The US Defense Advanced Research Projects Agency (DARPA) has contracted three firms to participate in the first phase of the LongShot programme, which seeks to develop an air-launched unmanned aerial vehicle (UAV) capable of launching air-to-air missiles.
DARPA revealed on February 8 that it had contracted General Atomics Aeronautical Systems (GA-ASI), Lockheed Martin and Northrop Grumman to conduct preliminary Phase I design work for the LongShot concept. The value of these contracts were not disclosed in the announcement and no details were provided regarding the planned timeline for the programme.
However, DARPA confirmed that it will construct and fly a full-scale air-launched demonstration system that is capable of maintaining controlled flight before, during and after weapon launches under operational conditions.
The agency states that the objective of the LongShot project is to develop a “novel UAV that can extend engagement ranges, increase mission effectiveness, and reduce the risk to manned aircraft.” It noted that current air superiority concepts rely heavily on advanced manned fighter aircraft to provide a penetrating counter air capability to effectively deliver munitions.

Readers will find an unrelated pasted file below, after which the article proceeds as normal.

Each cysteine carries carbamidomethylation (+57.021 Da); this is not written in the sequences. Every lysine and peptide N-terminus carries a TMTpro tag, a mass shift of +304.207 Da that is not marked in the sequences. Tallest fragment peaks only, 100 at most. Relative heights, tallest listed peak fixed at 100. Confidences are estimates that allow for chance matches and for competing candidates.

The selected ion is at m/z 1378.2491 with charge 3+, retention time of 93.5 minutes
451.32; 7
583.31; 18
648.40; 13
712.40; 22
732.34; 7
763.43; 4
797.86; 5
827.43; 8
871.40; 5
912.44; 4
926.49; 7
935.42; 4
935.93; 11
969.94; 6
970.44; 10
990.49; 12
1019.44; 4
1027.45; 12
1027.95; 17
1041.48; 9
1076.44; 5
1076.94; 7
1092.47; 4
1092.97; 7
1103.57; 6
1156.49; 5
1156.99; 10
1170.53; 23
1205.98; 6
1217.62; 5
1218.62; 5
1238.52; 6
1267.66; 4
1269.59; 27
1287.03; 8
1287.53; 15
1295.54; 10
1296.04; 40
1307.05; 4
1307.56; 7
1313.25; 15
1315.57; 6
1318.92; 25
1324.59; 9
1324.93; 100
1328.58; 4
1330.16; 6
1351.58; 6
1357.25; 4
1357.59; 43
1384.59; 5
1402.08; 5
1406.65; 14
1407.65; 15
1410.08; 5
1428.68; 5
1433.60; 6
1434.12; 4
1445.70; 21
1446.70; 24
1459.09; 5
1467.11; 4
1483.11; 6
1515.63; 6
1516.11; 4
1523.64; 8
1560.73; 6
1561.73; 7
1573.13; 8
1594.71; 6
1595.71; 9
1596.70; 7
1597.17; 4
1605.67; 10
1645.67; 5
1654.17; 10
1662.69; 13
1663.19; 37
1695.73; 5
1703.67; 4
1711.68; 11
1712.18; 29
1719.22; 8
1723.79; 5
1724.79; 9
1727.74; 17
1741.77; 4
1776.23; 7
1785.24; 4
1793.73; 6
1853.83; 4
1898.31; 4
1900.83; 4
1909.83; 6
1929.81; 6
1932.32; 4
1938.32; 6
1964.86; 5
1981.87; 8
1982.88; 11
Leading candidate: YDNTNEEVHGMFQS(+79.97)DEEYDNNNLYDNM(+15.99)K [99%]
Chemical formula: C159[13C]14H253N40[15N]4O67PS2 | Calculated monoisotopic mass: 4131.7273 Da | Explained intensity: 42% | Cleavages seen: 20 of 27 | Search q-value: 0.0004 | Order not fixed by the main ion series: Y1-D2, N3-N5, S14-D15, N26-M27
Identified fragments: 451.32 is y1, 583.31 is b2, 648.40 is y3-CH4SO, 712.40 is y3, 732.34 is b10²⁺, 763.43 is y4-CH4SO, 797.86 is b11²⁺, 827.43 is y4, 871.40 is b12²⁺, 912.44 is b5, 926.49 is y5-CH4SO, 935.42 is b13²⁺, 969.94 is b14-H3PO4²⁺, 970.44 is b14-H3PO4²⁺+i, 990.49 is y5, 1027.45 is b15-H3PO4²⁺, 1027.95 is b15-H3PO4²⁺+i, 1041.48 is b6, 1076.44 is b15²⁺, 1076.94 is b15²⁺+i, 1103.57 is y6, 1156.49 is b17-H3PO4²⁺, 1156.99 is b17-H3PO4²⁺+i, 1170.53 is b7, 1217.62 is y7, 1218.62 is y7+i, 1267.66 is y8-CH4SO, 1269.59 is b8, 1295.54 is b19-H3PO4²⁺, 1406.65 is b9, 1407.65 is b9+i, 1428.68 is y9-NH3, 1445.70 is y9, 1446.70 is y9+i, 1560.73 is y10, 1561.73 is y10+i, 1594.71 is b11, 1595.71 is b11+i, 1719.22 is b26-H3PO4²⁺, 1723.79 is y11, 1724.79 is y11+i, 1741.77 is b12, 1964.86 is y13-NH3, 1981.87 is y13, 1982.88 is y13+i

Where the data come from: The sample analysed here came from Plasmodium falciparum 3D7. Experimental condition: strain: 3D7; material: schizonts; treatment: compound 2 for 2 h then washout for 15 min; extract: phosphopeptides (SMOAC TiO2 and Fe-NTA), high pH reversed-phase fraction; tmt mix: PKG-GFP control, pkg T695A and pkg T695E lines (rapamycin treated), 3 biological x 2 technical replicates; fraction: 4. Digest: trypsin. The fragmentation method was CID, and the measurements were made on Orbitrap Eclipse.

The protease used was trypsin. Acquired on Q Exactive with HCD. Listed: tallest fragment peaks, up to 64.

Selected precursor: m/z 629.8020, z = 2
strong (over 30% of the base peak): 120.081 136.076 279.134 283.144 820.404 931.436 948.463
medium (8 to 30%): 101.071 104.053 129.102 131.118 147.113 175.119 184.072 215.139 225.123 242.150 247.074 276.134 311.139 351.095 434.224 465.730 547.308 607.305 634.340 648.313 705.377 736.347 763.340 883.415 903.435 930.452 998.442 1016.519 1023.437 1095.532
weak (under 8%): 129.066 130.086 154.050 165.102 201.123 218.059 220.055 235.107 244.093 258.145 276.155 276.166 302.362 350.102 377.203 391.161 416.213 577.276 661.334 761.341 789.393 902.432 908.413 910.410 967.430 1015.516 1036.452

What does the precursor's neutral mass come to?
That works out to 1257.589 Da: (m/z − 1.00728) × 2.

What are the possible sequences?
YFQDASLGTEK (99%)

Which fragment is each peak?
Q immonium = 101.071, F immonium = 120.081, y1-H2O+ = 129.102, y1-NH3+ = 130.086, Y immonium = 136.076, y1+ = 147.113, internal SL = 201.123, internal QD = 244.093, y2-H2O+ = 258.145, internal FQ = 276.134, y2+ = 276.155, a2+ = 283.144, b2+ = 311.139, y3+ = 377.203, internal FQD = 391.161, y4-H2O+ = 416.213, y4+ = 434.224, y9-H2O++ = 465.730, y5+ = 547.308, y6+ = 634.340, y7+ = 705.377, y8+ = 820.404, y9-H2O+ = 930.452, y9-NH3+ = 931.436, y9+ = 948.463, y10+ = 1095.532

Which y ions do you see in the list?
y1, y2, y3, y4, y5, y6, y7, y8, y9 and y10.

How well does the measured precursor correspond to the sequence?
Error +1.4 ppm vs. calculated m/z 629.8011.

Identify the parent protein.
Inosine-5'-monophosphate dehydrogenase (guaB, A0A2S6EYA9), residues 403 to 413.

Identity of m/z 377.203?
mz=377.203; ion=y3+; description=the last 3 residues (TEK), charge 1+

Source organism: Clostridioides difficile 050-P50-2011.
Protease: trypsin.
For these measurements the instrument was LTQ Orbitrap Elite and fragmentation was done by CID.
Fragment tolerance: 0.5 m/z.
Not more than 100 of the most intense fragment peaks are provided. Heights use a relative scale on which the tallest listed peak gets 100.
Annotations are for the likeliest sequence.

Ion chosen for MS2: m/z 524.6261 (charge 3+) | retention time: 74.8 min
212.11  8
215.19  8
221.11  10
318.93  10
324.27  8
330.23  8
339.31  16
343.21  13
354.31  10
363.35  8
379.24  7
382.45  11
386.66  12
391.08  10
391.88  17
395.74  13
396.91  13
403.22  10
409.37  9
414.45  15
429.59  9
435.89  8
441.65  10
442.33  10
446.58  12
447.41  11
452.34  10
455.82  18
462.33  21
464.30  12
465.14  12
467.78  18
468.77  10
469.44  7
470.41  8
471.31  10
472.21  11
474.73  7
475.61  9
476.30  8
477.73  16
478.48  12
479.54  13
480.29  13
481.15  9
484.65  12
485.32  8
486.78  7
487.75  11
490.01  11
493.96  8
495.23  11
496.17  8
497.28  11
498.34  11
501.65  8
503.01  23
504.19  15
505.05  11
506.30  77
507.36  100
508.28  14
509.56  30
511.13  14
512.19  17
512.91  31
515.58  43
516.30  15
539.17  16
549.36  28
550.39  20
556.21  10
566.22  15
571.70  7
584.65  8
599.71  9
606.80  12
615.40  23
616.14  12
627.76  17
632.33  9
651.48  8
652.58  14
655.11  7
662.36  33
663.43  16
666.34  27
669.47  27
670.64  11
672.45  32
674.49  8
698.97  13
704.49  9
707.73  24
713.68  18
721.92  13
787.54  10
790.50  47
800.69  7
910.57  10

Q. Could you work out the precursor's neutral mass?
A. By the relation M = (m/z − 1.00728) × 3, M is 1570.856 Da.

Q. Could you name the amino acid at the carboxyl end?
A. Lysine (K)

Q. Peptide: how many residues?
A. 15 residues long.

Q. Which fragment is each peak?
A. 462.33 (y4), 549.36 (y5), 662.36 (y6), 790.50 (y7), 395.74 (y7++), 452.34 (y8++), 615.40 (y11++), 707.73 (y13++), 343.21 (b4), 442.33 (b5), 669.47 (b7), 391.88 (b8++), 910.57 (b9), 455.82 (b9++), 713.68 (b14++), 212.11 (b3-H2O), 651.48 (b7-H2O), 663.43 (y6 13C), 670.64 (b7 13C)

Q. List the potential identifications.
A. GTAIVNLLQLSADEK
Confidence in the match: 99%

“It is envisioned that LongShot will increase the survivability of manned platforms by allowing them to be at stand-off ranges far away from enemy threats, while an air-launched LongShot UAV efficiently closes the gap to take more effective missile shots,” DARPA added.
Lt Col Paul Calhoun, DARPA programme manager, said: “The LongShot program changes the paradigm of air combat operations by demonstrating an unmanned, air-launched vehicle capable of employing current and advanced air-to-air weapons. LongShot will disrupt traditional incremental weapon improvements by providing an alternative means of generating combat capability.
In a separate press release, Northrop Grumman outlined that the LongShot programme will explore new lethal engagement concepts “by leveraging multi-modal propulsion, weapon systems that can be operationally deployed from existing fighters or bombers.” The firm adds that this conceptual unmanned weapons platform will be low-cost and that it will help operators to maintain a competitive advantage in highly contested environments.